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not to be opened soon. >> more than 4,000 british steel workers have been handed a life line. the english conglomerate will sell the business to avoid job losses. it's not the end of the problem. >> tatar announced it was selling off its steel business, putting 14,000 jobs in jeopardy, and casting a gloom over industrial facilities. the biggest is in wales, where 4,000 worker are threatened with redundancy. the announce. appears to have provided a push for an agreement over the plant, after months of difficult negotiations. gray ball capital signed a deal in principle to find long product europe.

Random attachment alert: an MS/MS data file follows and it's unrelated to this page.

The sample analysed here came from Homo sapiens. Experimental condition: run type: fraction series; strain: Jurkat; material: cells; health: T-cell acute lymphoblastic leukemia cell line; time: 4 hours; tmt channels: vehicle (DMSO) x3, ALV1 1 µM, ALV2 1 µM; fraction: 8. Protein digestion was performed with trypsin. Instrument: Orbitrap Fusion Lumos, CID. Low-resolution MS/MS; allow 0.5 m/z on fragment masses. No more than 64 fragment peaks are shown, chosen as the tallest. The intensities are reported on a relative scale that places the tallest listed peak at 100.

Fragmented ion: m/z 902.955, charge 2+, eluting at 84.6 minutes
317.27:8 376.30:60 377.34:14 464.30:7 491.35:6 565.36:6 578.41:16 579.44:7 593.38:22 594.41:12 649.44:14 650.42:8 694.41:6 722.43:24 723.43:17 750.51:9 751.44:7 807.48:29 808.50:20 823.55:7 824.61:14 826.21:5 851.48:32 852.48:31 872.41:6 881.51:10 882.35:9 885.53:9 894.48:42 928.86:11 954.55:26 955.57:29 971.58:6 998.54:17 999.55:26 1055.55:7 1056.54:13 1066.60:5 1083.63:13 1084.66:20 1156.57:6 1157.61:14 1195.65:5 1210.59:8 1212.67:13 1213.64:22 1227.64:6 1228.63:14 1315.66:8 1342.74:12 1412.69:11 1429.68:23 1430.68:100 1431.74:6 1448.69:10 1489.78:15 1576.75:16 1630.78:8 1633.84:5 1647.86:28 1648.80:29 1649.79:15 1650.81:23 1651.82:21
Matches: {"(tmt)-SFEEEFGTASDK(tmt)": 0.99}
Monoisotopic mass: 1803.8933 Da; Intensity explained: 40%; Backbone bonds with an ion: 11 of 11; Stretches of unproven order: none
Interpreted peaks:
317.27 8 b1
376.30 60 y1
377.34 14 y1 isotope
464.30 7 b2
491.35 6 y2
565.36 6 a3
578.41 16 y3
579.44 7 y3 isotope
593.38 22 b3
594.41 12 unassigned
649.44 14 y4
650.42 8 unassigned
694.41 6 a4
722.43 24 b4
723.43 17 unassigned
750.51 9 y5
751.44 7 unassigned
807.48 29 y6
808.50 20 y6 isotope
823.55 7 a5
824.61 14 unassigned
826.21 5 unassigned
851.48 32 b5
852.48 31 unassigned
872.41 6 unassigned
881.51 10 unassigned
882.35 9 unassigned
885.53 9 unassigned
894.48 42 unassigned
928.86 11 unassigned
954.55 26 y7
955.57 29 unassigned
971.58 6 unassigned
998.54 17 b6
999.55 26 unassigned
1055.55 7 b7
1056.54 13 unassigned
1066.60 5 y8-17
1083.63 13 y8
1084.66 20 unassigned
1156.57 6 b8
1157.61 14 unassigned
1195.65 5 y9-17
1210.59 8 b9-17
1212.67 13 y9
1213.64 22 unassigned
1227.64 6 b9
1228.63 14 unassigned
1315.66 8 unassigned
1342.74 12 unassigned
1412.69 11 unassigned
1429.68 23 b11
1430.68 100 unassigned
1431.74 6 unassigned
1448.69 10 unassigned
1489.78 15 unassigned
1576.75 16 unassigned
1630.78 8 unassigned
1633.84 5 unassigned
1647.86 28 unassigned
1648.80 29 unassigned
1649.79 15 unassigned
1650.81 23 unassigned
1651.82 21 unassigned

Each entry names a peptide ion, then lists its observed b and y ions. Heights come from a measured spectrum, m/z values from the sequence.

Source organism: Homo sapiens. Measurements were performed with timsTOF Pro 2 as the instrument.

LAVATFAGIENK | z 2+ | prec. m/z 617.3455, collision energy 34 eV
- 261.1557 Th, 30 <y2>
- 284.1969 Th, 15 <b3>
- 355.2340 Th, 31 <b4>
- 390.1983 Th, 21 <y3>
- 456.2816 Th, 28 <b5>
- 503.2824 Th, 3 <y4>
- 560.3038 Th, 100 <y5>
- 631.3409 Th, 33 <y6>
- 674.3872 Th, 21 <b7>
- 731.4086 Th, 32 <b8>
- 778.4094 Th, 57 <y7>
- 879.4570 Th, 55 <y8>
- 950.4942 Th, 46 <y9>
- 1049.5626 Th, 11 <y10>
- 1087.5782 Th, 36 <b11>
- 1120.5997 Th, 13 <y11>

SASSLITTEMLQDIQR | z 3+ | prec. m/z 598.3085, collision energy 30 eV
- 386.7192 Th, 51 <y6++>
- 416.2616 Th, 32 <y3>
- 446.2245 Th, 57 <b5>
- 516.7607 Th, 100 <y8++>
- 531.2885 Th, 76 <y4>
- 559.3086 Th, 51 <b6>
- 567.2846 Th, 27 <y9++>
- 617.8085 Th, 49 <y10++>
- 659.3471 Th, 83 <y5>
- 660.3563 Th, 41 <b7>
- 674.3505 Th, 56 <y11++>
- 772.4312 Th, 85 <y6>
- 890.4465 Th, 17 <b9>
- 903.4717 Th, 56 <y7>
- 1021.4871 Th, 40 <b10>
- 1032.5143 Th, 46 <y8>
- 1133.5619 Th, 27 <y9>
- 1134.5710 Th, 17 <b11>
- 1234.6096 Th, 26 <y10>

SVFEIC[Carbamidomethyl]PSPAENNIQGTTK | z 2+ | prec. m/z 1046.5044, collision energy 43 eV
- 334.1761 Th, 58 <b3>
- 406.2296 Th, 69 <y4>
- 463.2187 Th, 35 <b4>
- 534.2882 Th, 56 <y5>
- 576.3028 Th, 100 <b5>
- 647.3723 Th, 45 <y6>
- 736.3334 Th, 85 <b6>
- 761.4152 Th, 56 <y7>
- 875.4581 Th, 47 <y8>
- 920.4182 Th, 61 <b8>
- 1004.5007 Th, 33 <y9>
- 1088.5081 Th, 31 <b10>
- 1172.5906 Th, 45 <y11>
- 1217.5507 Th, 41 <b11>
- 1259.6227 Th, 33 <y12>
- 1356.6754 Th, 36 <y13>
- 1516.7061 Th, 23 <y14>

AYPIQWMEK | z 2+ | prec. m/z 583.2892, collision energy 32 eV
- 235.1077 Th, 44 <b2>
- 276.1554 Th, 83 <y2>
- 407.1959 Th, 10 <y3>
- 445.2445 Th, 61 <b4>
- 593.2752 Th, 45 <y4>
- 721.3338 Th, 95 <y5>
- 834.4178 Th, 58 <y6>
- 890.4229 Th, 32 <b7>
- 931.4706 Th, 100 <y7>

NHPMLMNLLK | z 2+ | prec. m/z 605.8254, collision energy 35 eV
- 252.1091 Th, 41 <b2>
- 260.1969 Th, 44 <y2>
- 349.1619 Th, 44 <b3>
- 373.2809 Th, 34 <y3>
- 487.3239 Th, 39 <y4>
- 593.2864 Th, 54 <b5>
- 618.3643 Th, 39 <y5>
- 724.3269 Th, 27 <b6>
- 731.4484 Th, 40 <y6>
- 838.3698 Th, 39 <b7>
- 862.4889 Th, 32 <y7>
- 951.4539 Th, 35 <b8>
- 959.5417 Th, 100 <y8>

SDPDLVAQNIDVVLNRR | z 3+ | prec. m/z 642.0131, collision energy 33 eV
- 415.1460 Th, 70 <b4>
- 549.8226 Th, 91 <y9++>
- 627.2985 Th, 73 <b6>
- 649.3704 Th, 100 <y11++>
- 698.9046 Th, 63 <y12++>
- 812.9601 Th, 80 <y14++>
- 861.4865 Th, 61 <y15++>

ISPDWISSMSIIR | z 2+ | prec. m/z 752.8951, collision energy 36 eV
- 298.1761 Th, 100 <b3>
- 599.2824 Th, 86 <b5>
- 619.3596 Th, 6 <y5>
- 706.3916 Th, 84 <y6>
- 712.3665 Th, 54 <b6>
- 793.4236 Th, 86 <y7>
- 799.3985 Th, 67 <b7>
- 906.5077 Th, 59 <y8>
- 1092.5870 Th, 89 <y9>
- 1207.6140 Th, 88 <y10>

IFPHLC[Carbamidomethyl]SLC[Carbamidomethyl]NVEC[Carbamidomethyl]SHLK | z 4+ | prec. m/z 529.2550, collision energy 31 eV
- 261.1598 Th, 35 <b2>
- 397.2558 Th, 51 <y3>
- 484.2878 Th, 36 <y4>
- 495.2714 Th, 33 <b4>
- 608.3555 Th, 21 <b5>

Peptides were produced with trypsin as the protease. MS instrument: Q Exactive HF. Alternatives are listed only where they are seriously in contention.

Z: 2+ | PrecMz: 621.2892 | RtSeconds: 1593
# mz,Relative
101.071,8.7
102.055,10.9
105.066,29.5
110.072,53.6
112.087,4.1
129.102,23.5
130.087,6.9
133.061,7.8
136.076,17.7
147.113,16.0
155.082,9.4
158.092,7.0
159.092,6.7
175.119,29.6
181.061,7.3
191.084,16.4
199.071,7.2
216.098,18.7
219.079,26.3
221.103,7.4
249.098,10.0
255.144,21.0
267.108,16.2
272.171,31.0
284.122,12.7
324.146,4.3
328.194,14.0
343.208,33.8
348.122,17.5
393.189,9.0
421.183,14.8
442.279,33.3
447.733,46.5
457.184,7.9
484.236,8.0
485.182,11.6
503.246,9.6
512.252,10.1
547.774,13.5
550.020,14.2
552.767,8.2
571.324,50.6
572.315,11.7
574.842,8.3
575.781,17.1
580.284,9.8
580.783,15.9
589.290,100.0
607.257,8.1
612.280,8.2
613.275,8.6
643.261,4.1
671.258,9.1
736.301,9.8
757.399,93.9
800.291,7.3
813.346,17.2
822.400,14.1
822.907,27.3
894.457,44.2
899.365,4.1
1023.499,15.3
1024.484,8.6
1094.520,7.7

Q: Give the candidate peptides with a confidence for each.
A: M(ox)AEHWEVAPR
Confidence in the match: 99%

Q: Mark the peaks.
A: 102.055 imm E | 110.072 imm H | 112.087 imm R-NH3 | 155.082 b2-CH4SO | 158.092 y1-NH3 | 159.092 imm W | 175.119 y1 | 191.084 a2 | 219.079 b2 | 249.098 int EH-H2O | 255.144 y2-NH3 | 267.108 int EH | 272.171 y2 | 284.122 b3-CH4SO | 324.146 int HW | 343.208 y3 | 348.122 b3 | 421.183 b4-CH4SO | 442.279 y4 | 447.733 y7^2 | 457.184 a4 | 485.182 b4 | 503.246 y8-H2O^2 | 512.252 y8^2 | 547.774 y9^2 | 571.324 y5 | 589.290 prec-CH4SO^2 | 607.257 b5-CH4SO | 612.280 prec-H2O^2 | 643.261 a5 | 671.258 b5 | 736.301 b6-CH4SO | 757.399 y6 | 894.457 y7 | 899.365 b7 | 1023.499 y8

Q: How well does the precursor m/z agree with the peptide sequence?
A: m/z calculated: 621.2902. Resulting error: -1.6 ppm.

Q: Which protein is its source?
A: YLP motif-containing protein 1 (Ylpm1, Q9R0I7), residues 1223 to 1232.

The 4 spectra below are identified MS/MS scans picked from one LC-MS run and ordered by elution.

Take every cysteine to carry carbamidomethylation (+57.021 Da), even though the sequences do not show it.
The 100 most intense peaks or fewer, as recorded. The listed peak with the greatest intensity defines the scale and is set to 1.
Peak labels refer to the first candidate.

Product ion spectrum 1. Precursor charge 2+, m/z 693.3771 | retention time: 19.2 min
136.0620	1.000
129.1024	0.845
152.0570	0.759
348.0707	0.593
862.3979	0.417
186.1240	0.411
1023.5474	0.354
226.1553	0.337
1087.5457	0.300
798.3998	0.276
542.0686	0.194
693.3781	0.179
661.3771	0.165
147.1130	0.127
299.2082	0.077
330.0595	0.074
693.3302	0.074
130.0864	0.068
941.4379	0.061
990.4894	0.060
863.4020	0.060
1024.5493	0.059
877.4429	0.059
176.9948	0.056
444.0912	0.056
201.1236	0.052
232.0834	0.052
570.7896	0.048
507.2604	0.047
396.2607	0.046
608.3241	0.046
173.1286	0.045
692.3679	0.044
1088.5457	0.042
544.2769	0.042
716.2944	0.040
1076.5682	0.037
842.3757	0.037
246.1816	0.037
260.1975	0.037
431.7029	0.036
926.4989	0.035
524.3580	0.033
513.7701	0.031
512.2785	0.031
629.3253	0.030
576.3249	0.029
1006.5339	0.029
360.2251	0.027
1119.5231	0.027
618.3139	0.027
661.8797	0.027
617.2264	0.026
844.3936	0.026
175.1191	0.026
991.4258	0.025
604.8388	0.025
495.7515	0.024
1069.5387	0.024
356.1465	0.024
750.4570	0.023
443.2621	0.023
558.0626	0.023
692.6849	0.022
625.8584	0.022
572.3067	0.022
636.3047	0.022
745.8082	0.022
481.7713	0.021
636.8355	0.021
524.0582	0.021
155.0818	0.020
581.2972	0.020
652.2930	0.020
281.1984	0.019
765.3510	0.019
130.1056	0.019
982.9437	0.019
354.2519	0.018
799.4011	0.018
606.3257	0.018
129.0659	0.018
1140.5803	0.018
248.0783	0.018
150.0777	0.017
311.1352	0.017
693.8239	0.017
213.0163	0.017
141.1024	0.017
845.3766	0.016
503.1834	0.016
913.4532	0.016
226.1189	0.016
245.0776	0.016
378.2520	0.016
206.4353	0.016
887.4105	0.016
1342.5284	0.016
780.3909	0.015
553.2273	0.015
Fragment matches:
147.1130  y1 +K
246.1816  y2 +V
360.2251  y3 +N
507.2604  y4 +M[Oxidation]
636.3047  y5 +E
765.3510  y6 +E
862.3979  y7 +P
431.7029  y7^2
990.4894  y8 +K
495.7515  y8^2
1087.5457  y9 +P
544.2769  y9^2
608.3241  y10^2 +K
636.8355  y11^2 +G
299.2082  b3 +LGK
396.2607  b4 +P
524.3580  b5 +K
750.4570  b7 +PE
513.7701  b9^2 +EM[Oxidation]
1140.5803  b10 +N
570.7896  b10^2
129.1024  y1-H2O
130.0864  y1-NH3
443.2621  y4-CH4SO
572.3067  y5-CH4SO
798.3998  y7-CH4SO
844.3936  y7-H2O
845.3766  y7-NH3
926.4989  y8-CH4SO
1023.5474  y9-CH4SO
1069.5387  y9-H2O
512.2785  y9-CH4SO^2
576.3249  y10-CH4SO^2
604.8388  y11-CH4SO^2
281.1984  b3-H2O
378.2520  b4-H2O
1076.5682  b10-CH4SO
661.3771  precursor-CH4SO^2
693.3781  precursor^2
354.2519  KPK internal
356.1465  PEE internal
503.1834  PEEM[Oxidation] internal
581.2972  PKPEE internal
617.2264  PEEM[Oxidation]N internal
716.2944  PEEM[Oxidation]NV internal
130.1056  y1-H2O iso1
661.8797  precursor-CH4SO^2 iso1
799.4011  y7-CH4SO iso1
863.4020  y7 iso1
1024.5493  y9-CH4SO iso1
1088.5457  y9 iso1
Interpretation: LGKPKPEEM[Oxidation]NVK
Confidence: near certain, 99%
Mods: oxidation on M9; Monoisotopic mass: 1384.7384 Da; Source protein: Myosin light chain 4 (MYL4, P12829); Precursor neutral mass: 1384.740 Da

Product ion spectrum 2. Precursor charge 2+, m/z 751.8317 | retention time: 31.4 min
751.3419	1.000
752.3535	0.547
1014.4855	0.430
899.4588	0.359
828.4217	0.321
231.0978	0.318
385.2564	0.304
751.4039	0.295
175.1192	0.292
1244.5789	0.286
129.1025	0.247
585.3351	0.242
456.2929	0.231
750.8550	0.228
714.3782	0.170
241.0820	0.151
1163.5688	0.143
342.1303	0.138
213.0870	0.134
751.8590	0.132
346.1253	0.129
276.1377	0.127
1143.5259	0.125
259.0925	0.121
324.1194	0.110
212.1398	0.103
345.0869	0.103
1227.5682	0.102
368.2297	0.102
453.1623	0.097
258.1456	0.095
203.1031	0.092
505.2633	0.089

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there'll be some people that are unhappy about it. i think the majority of people will be pleased they have a future, not just for this site, but for this town as well. >> the sale of the products covers several u.k. based products, including the steelworks, engineering workshops in working tonne, design consultancy in york, and fairs distribution facilities, it employs 4,400 in the u.k. and 400 in france. it offers a glimmer of hope for thousands of workers in the u.k., including those that a financial life line can be found for their jobs. >> the formal process begins today, i've been in contact with buyers, making clear that the government is ready to help.